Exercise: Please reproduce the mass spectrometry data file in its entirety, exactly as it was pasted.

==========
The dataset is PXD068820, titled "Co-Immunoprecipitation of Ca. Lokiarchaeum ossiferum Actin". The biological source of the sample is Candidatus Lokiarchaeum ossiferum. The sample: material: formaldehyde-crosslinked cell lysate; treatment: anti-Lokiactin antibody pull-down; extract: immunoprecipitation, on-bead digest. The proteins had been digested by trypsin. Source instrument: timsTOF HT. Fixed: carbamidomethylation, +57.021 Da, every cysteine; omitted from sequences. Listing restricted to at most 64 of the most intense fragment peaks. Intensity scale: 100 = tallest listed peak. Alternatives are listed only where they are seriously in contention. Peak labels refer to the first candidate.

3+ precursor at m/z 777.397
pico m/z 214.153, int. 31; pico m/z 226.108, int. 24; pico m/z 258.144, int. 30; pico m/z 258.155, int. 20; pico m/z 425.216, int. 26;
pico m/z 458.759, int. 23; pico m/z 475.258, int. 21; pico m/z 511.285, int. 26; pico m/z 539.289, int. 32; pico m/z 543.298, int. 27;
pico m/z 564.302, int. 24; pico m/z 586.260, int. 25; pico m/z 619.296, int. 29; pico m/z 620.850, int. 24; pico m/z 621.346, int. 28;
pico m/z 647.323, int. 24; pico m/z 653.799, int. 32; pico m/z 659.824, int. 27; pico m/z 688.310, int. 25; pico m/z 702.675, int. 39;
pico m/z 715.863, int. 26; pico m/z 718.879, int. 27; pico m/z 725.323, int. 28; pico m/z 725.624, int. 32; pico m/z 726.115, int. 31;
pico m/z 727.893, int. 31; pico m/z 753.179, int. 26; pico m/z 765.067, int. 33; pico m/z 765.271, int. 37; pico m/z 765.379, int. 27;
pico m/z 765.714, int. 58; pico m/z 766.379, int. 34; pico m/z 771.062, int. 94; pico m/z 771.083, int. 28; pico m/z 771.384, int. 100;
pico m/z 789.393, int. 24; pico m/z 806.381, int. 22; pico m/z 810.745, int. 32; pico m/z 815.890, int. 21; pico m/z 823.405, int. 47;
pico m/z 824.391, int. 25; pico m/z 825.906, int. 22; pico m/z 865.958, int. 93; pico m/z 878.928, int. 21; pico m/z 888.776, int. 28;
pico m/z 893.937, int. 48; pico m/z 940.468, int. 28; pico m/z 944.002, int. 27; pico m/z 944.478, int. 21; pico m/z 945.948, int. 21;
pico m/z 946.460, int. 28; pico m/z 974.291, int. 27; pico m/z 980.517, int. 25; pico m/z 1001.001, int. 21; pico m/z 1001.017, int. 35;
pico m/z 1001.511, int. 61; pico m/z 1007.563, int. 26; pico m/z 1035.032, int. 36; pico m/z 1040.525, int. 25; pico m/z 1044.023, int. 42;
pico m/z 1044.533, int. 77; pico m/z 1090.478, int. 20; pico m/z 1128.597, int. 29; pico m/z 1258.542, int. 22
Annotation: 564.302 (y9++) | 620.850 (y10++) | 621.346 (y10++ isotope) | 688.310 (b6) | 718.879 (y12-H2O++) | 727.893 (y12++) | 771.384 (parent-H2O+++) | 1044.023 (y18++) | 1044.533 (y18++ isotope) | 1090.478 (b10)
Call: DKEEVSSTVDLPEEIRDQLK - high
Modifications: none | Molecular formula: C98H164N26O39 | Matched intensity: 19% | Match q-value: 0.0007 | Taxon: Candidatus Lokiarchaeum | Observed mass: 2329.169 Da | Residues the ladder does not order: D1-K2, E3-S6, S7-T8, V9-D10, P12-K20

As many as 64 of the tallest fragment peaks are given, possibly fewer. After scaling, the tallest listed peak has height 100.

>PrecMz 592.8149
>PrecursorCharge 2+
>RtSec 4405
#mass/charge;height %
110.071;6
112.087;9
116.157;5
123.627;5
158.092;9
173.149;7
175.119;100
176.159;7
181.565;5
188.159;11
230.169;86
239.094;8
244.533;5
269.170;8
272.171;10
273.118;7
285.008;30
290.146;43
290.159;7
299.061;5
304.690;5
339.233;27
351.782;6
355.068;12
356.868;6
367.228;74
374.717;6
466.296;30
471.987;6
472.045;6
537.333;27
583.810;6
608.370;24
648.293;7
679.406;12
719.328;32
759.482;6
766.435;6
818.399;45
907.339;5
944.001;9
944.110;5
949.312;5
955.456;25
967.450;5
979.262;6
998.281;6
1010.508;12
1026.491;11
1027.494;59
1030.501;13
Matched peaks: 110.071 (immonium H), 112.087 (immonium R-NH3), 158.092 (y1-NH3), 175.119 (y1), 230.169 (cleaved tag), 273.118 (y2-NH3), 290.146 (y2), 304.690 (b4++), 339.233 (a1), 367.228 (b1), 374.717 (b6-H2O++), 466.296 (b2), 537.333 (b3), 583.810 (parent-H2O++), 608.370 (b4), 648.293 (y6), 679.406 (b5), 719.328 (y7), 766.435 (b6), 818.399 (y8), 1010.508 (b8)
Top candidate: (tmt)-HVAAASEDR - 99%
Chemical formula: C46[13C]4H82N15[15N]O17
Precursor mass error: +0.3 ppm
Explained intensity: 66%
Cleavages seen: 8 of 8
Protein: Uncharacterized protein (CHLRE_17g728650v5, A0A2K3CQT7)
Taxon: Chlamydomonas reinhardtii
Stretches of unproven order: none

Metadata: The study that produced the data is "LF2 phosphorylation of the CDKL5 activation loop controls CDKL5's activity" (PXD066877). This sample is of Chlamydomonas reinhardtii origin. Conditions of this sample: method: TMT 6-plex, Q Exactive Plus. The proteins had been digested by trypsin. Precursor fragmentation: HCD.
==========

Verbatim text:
The dataset is PXD068820, titled "Co-Immunoprecipitation of Ca. Lokiarchaeum ossiferum Actin". The biological source of the sample is Candidatus Lokiarchaeum ossiferum. The sample: material: formaldehyde-crosslinked cell lysate; treatment: anti-Lokiactin antibody pull-down; extract: immunoprecipitation, on-bead digest. The proteins had been digested by trypsin. Source instrument: timsTOF HT. Fixed: carbamidomethylation, +57.021 Da, every cysteine; omitted from sequences. Listing restricted to at most 64 of the most intense fragment peaks. Intensity scale: 100 = tallest listed peak. Alternatives are listed only where they are seriously in contention. Peak labels refer to the first candidate.

3+ precursor at m/z 777.397
pico m/z 214.153, int. 31; pico m/z 226.108, int. 24; pico m/z 258.144, int. 30; pico m/z 258.155, int. 20; pico m/z 425.216, int. 26;
pico m/z 458.759, int. 23; pico m/z 475.258, int. 21; pico m/z 511.285, int. 26; pico m/z 539.289, int. 32; pico m/z 543.298, int. 27;
pico m/z 564.302, int. 24; pico m/z 586.260, int. 25; pico m/z 619.296, int. 29; pico m/z 620.850, int. 24; pico m/z 621.346, int. 28;
pico m/z 647.323, int. 24; pico m/z 653.799, int. 32; pico m/z 659.824, int. 27; pico m/z 688.310, int. 25; pico m/z 702.675, int. 39;
pico m/z 715.863, int. 26; pico m/z 718.879, int. 27; pico m/z 725.323, int. 28; pico m/z 725.624, int. 32; pico m/z 726.115, int. 31;
pico m/z 727.893, int. 31; pico m/z 753.179, int. 26; pico m/z 765.067, int. 33; pico m/z 765.271, int. 37; pico m/z 765.379, int. 27;
pico m/z 765.714, int. 58; pico m/z 766.379, int. 34; pico m/z 771.062, int. 94; pico m/z 771.083, int. 28; pico m/z 771.384, int. 100;
pico m/z 789.393, int. 24; pico m/z 806.381, int. 22; pico m/z 810.745, int. 32; pico m/z 815.890, int. 21; pico m/z 823.405, int. 47;
pico m/z 824.391, int. 25; pico m/z 825.906, int. 22; pico m/z 865.958, int. 93; pico m/z 878.928, int. 21; pico m/z 888.776, int. 28;
pico m/z 893.937, int. 48; pico m/z 940.468, int. 28; pico m/z 944.002, int. 27; pico m/z 944.478, int. 21; pico m/z 945.948, int. 21;
pico m/z 946.460, int. 28; pico m/z 974.291, int. 27; pico m/z 980.517, int. 25; pico m/z 1001.001, int. 21; pico m/z 1001.017, int. 35;
pico m/z 1001.511, int. 61; pico m/z 1007.563, int. 26; pico m/z 1035.032, int. 36; pico m/z 1040.525, int. 25; pico m/z 1044.023, int. 42;
pico m/z 1044.533, int. 77; pico m/z 1090.478, int. 20; pico m/z 1128.597, int. 29; pico m/z 1258.542, int. 22
Annotation: 564.302 (y9++) | 620.850 (y10++) | 621.346 (y10++ isotope) | 688.310 (b6) | 718.879 (y12-H2O++) | 727.893 (y12++) | 771.384 (parent-H2O+++) | 1044.023 (y18++) | 1044.533 (y18++ isotope) | 1090.478 (b10)
Call: DKEEVSSTVDLPEEIRDQLK - high
Modifications: none | Molecular formula: C98H164N26O39 | Matched intensity: 19% | Match q-value: 0.0007 | Taxon: Candidatus Lokiarchaeum | Observed mass: 2329.169 Da | Residues the ladder does not order: D1-K2, E3-S6, S7-T8, V9-D10, P12-K20

As many as 64 of the tallest fragment peaks are given, possibly fewer. After scaling, the tallest listed peak has height 100.

>PrecMz 592.8149
>PrecursorCharge 2+
>RtSec 4405
#mass/charge;height %
110.071;6
112.087;9
116.157;5
123.627;5
158.092;9
173.149;7
175.119;100
176.159;7
181.565;5
188.159;11
230.169;86
239.094;8
244.533;5
269.170;8
272.171;10
273.118;7
285.008;30
290.146;43
290.159;7
299.061;5
304.690;5
339.233;27
351.782;6
355.068;12
356.868;6
367.228;74
374.717;6
466.296;30
471.987;6
472.045;6
537.333;27
583.810;6
608.370;24
648.293;7
679.406;12
719.328;32
759.482;6
766.435;6
818.399;45
907.339;5
944.001;9
944.110;5
949.312;5
955.456;25
967.450;5
979.262;6
998.281;6
1010.508;12
1026.491;11
1027.494;59
1030.501;13
Matched peaks: 110.071 (immonium H), 112.087 (immonium R-NH3), 158.092 (y1-NH3), 175.119 (y1), 230.169 (cleaved tag), 273.118 (y2-NH3), 290.146 (y2), 304.690 (b4++), 339.233 (a1), 367.228 (b1), 374.717 (b6-H2O++), 466.296 (b2), 537.333 (b3), 583.810 (parent-H2O++), 608.370 (b4), 648.293 (y6), 679.406 (b5), 719.328 (y7), 766.435 (b6), 818.399 (y8), 1010.508 (b8)
Top candidate: (tmt)-HVAAASEDR - 99%
Chemical formula: C46[13C]4H82N15[15N]O17
Precursor mass error: +0.3 ppm
Explained intensity: 66%
Cleavages seen: 8 of 8
Protein: Uncharacterized protein (CHLRE_17g728650v5, A0A2K3CQT7)
Taxon: Chlamydomonas reinhardtii
Stretches of unproven order: none

Metadata: The study that produced the data is "LF2 phosphorylation of the CDKL5 activation loop controls CDKL5's activity" (PXD066877). This sample is of Chlamydomonas reinhardtii origin. Conditions of this sample: method: TMT 6-plex, Q Exactive Plus. The proteins had been digested by trypsin. Precursor fragmentation: HCD.